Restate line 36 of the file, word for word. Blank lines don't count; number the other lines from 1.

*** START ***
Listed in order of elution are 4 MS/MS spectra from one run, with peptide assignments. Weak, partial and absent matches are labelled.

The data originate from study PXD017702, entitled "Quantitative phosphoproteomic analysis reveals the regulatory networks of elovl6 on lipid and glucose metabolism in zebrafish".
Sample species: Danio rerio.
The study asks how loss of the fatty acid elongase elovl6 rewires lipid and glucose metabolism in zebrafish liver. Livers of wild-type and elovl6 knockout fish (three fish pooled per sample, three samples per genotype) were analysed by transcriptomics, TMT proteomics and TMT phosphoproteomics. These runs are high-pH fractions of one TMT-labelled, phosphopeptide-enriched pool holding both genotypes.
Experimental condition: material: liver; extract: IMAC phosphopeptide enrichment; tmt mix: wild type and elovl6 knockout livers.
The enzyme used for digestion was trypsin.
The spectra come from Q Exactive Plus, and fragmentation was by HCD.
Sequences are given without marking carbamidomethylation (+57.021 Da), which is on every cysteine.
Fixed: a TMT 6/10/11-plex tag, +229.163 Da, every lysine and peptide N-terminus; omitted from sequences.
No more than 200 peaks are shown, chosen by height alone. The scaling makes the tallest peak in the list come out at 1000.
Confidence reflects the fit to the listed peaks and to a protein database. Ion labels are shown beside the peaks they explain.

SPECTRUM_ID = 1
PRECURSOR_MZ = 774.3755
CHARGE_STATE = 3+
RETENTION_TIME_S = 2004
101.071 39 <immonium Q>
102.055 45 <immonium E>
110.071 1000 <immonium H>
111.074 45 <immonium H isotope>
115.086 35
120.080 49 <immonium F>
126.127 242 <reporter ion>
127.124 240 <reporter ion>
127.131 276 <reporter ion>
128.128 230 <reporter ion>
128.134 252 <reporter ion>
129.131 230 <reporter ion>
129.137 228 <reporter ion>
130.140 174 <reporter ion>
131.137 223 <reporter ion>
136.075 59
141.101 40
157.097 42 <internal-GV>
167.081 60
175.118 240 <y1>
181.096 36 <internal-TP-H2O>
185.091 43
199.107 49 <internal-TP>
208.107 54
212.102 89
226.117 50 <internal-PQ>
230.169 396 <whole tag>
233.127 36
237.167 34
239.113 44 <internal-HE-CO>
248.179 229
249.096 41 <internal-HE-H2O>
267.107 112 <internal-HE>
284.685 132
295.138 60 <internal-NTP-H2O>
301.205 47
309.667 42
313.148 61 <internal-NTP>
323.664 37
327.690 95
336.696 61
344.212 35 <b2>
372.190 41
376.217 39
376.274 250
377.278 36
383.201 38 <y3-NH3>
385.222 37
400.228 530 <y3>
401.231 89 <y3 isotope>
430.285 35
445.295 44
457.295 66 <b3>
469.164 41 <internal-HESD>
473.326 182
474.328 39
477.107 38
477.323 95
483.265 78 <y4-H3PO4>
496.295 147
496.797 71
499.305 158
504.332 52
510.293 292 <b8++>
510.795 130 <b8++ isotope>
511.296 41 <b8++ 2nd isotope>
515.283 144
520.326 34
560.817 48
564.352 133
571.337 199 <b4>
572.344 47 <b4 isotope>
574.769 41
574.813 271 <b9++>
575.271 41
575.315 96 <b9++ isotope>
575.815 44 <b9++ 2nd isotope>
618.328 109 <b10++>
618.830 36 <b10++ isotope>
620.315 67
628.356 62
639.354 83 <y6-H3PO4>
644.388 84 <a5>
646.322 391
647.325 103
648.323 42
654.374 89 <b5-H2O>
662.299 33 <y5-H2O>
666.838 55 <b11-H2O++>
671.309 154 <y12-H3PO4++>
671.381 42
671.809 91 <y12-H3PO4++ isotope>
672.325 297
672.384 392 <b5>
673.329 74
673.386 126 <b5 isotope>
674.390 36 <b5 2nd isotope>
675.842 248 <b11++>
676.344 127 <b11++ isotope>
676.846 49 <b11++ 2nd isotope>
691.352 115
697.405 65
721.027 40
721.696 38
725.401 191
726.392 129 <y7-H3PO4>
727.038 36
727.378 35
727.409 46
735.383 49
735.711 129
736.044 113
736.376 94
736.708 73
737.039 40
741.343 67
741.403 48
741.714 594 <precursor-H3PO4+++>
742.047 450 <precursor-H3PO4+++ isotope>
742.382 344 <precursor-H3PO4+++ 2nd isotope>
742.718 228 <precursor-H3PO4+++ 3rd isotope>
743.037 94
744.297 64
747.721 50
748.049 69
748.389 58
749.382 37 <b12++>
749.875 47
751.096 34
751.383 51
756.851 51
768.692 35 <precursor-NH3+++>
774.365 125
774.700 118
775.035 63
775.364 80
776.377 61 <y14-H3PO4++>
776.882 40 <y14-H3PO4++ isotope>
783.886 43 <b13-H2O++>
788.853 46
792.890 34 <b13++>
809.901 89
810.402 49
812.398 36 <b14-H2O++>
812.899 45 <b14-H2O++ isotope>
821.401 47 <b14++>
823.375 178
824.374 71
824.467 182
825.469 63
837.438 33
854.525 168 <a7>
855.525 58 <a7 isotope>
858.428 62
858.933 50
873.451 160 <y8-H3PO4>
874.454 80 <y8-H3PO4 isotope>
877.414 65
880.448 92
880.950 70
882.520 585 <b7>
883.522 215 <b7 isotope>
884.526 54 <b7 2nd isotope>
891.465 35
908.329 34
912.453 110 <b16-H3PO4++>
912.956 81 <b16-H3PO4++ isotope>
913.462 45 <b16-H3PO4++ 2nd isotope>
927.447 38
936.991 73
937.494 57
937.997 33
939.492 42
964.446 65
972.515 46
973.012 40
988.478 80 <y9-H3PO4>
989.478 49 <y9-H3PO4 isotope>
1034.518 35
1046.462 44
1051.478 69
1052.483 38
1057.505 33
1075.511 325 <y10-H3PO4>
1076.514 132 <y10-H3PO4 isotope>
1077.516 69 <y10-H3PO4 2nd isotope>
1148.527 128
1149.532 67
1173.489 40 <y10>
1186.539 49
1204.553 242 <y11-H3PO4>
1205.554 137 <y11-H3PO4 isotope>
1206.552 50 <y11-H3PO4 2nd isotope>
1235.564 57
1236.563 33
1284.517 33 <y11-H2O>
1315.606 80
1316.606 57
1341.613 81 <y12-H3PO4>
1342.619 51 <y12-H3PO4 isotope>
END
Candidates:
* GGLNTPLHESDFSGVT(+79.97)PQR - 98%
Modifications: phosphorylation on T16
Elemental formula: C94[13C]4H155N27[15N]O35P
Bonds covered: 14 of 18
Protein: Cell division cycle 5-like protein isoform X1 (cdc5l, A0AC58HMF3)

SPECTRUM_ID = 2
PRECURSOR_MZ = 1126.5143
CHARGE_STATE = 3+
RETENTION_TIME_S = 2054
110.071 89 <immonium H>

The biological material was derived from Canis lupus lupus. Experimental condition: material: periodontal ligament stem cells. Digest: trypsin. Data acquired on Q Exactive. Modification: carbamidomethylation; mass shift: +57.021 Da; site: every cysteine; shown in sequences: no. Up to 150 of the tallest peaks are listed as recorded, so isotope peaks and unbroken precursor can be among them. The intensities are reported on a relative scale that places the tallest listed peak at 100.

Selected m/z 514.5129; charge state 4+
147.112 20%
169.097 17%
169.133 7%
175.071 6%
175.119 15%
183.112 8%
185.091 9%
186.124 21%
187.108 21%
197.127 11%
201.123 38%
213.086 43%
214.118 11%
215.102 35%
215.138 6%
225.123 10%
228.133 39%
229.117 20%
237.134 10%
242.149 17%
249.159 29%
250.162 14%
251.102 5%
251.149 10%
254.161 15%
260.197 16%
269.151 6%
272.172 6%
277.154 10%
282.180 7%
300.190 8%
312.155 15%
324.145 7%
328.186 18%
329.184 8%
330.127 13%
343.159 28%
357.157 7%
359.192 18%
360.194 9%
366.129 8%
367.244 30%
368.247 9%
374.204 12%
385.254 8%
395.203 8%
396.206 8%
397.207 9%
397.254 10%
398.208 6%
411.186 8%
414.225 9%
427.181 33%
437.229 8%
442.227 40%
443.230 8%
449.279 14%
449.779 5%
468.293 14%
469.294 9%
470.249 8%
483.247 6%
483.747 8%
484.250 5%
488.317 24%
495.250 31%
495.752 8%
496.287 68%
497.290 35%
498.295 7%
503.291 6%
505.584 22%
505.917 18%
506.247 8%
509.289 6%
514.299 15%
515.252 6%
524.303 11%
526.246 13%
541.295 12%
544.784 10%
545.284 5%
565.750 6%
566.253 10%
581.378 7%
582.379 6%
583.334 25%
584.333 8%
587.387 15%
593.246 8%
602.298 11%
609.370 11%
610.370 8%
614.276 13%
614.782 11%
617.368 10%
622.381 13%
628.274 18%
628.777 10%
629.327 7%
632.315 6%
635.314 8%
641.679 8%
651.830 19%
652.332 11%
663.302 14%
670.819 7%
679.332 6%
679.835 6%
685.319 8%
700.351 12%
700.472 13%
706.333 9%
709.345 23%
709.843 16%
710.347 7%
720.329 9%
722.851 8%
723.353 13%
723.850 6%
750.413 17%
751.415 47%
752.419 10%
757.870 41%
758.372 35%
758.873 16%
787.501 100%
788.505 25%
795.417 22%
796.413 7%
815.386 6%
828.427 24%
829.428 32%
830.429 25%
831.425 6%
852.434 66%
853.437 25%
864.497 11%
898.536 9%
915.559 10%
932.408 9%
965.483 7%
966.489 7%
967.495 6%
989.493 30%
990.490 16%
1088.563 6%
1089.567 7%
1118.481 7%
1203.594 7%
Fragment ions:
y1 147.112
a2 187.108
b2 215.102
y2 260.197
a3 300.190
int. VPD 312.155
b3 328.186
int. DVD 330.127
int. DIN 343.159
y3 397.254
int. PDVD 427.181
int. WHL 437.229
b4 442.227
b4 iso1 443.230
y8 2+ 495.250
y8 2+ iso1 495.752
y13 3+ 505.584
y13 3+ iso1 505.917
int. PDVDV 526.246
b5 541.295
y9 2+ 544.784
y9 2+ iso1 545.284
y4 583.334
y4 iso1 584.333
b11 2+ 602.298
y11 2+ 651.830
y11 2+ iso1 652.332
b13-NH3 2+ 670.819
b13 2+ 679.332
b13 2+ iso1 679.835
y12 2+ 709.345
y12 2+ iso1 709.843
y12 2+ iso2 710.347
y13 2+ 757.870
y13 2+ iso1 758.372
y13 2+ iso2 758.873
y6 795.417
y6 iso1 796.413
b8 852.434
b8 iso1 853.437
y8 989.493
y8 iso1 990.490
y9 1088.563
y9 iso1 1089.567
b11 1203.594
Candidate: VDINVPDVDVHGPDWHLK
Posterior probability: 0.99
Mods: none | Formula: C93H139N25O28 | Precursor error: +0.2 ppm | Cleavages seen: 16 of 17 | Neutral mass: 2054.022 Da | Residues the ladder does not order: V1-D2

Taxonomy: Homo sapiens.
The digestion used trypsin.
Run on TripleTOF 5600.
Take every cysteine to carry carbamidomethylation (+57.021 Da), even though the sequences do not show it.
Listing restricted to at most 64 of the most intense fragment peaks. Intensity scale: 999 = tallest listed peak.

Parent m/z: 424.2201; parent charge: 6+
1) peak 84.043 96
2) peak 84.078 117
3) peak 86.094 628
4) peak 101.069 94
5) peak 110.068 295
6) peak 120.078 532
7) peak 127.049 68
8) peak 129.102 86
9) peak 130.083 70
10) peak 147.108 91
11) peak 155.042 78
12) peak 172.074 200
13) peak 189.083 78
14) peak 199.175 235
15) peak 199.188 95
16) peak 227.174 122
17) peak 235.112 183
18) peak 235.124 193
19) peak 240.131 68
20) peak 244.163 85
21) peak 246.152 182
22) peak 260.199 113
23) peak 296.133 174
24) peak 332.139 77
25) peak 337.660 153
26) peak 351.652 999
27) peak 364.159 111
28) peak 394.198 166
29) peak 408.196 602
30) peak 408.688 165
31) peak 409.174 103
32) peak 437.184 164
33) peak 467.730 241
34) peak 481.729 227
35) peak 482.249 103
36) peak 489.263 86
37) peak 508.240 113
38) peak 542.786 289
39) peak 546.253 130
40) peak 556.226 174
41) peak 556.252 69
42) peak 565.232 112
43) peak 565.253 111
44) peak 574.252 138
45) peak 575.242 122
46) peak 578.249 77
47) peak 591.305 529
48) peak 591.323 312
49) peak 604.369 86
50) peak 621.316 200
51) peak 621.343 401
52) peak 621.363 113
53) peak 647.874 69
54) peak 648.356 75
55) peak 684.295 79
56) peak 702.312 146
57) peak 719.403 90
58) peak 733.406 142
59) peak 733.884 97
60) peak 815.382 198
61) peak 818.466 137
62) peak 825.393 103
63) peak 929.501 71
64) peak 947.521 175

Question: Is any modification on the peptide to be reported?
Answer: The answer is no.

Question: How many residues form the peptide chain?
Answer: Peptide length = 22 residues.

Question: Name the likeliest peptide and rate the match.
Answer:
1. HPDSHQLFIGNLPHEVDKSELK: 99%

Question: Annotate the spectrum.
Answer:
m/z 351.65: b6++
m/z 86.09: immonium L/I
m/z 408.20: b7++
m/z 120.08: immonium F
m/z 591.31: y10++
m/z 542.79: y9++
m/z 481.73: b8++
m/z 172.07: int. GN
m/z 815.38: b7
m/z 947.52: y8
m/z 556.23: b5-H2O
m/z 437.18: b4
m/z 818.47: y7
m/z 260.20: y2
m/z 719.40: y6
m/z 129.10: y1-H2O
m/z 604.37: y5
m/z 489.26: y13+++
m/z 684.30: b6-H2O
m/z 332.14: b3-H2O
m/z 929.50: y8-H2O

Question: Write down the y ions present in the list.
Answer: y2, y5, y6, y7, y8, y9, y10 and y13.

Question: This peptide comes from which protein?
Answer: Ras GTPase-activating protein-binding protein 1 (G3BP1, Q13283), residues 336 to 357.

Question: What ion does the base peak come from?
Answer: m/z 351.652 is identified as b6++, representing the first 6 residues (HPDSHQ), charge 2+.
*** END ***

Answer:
181.096 36 <internal-TP-H2O>